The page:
'Mr. Mell,' said Mr. Creakle, shaking him by the arm; and his whisper was so audible now, that Tungay felt it unnecessary to repeat his words; 'you have not forgotten yourself, I hope?'
'No, sir, no,' returned the Master, showing his face, and shaking his head, and rubbing his hands in great agitation. 'No, sir. No. I have remembered myself, I - no, Mr. Creakle, I have not forgotten myself, I - I have remembered myself, sir. I - I - could wish you had remembered me a little sooner, Mr. Creakle. It - it - would have been more kind, sir, more just, sir. It would have saved me something, sir.'
Mr. Creakle, looking hard at Mr. Mell, put his hand on Tungay's shoulder, and got his feet upon the form close by, and sat upon the desk. After still looking hard at Mr. Mell from his throne, as he shook his head, and rubbed his hands, and remained in the same state of agitation, Mr. Creakle turned to Steerforth, and said:
'Now, sir, as he don't condescend to tell me, what is this?'
Steerforth evaded the question for a little while; looking in scorn and anger on his opponent, and remaining silent. I could not help thinking even in that interval, I remember, what a noble fellow he was in appearance, and how homely and plain Mr. Mell looked opposed to him.
'What did he mean by talking about favourites, then?' said Steerforth at length.
'Favourites?' repeated Mr. Creakle, with the veins in his forehead swelling quickly. 'Who talked about favourites?'
'He did,' said Steerforth.
'And pray, what did you mean by that, sir?' demanded Mr. Creakle, turning angrily on his assistant.
'I meant, Mr. Creakle,' he returned in a low voice, 'as I said; that no pupil had a right to avail himself of his position of favouritism to degrade me.'
'To degrade YOU?' said Mr. Creakle. 'My stars! But give me leave to ask you, Mr. What's-your-name'; and here Mr. Creakle folded his arms, cane and all, upon his chest, and made such a knot of his brows that his little eyes were hardly visible below them; 'whether, when you talk about favourites, you showed proper respect to me? To me, sir,' said Mr. Creakle, darting his head at him suddenly, and drawing it back again, 'the principal of this establishment, and your employer.'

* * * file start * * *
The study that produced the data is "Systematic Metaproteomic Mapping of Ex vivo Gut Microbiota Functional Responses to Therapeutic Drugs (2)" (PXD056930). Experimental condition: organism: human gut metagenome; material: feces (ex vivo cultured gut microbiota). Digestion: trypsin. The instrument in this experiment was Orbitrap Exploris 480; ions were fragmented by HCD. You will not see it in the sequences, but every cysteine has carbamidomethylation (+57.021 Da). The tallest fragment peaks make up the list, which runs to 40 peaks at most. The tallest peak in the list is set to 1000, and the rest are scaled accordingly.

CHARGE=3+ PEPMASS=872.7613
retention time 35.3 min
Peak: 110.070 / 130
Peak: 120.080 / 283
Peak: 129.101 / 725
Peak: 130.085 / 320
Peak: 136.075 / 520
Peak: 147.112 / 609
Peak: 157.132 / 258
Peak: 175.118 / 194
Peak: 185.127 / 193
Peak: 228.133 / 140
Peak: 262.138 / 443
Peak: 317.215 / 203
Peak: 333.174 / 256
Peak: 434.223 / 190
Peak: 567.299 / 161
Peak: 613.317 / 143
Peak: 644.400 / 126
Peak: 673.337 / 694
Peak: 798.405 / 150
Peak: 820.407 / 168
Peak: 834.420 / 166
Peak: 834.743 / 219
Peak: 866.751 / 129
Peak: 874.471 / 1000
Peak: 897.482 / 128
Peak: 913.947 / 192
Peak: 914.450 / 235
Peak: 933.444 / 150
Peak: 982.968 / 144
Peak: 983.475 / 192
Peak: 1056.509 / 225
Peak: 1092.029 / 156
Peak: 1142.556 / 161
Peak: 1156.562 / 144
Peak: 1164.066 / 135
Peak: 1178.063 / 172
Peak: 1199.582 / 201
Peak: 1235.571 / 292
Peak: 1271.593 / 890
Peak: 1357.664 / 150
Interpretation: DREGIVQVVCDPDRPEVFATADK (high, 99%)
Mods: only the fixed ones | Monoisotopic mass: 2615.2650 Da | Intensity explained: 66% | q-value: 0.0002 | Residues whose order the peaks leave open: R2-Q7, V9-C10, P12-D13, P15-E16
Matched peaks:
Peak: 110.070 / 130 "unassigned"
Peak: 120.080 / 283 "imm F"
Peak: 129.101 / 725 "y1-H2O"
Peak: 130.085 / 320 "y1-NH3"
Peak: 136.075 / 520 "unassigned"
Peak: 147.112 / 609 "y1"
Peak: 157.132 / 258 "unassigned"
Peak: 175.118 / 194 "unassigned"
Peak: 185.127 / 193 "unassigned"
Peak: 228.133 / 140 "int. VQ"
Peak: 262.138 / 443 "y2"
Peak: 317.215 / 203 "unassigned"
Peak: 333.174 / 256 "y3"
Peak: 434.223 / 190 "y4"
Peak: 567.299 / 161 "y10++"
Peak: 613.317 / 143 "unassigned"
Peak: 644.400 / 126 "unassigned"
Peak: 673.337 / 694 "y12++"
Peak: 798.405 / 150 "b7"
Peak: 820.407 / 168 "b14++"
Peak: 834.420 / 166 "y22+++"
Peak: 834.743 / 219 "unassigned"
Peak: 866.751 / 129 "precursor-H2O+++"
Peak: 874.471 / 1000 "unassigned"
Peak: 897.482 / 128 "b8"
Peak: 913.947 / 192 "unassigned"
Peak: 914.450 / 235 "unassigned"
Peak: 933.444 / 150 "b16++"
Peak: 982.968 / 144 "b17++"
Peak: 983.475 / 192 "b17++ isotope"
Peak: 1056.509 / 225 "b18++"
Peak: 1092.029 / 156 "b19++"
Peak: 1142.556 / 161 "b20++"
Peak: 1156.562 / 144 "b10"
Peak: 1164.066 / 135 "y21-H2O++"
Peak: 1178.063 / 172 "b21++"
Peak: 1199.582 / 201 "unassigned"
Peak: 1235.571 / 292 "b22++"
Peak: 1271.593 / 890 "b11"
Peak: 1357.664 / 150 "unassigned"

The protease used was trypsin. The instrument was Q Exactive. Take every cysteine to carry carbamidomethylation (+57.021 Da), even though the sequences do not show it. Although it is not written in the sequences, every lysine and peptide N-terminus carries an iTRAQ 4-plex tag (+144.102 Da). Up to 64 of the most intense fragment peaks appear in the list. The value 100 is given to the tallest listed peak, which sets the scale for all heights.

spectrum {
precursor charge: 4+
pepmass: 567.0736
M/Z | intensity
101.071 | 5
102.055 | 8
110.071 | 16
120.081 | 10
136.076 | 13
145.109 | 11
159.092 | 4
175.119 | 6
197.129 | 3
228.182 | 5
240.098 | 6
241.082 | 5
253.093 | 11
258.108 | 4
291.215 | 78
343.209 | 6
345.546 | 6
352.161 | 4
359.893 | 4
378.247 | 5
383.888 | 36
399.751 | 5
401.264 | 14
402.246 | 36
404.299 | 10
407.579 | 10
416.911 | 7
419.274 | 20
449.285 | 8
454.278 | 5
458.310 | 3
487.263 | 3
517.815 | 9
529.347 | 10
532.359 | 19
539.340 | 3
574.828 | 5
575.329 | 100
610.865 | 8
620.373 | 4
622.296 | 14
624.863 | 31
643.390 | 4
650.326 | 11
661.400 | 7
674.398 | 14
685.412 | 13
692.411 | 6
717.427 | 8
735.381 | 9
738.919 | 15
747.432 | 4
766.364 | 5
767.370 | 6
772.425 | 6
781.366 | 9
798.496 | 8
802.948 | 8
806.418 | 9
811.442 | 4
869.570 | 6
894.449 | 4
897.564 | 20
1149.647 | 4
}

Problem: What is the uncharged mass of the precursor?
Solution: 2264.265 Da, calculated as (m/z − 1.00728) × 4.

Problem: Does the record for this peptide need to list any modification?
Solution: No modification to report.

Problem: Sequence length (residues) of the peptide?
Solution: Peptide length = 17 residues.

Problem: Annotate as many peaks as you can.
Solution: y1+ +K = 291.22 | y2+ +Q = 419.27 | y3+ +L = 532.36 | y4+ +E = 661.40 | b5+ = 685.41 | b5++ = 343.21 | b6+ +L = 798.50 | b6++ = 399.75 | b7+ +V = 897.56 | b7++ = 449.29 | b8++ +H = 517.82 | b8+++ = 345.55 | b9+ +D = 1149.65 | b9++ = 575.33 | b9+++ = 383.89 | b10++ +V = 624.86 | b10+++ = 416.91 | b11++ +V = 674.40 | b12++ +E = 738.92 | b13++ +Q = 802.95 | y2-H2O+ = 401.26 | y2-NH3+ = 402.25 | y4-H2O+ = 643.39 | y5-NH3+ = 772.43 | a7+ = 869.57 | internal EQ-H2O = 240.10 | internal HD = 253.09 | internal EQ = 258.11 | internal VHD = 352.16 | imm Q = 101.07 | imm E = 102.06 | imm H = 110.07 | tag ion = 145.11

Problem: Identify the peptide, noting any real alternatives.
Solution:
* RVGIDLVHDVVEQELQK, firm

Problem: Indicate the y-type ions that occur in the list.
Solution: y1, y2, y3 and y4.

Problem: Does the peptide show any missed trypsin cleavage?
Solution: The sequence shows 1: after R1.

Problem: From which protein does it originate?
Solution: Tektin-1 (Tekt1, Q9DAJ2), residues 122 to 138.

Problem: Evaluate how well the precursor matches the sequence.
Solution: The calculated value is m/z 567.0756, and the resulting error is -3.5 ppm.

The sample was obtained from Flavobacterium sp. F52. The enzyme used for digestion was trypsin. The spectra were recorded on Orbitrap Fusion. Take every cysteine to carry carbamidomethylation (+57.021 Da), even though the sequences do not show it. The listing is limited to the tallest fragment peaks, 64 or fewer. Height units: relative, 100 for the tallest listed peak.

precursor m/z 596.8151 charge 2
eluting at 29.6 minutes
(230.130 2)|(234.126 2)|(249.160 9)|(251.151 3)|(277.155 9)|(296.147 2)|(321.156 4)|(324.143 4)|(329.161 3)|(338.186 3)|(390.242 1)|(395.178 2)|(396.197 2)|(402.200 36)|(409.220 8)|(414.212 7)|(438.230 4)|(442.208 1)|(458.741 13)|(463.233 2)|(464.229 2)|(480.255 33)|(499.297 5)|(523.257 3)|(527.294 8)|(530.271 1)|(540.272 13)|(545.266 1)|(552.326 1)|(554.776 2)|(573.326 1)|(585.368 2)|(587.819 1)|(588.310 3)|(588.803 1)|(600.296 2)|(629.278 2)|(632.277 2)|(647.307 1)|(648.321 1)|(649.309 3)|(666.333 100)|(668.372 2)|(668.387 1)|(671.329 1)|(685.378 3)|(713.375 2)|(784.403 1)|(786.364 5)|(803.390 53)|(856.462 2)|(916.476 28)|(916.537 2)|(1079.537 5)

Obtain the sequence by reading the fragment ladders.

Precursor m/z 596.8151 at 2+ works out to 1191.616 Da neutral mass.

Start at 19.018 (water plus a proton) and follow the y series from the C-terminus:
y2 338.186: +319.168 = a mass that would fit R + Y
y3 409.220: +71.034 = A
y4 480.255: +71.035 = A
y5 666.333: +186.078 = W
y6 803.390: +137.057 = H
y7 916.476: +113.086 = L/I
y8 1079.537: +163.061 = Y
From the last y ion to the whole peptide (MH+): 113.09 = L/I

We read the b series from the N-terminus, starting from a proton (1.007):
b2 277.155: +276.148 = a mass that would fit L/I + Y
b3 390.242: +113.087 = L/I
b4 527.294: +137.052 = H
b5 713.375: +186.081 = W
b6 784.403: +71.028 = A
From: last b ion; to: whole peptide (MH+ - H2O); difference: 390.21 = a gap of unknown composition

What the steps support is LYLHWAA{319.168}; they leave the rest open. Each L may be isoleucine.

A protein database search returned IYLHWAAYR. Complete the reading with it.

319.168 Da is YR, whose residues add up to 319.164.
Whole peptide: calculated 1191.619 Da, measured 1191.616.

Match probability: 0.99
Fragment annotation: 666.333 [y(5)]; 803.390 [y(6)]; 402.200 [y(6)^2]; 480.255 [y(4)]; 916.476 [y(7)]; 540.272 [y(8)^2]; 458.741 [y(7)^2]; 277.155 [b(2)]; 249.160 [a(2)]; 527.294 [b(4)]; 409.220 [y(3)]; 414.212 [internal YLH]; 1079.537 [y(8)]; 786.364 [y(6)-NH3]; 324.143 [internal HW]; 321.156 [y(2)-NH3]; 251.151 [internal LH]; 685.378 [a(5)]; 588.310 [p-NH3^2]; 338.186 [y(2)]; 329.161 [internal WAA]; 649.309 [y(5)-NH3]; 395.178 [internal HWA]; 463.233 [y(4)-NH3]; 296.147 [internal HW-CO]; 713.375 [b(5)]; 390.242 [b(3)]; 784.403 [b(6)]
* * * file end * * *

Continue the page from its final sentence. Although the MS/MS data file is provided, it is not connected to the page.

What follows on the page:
'It was not judicious, sir, I am willing to admit,' said Mr. Mell. 'I should not have done so, if I had been cool.'
Here Steerforth struck in.
'Then he said I was mean, and then he said I was base, and then I called him a beggar. If I had been cool, perhaps I shouldn't have called him a beggar. But I did, and I am ready to take the consequences of it.'
Without considering, perhaps, whether there were any consequences to be taken, I felt quite in a glow at this gallant speech. It made an impression on the boys too, for there was a low stir among them, though no one spoke a word.
'I am surprised, Steerforth - although your candour does you honour,' said Mr. Creakle, 'does you honour, certainly - I am surprised, Steerforth, I must say, that you should attach such an epithet to any person employed and paid in Salem House, sir.'
Steerforth gave a short laugh.
'That's not an answer, sir,' said Mr. Creakle, 'to my remark. I expect more than that from you, Steerforth.'
If Mr. Mell looked homely, in my eyes, before the handsome boy, it would be quite impossible to say how homely Mr. Creakle looked. 'Let him deny it,' said Steerforth.
'Deny that he is a beggar, Steerforth?' cried Mr. Creakle. 'Why, where does he go a-begging?'
'If he is not a beggar himself, his near relation's one,' said Steerforth. 'It's all the same.'
He glanced at me, and Mr. Mell's hand gently patted me upon the shoulder. I looked up with a flush upon my face and remorse in my heart, but Mr. Mell's eyes were fixed on Steerforth. He continued to pat me kindly on the shoulder, but he looked at him.
'Since you expect me, Mr. Creakle, to justify myself,' said Steerforth, 'and to say what I mean, - what I have to say is, that his mother lives on charity in an alms-house.'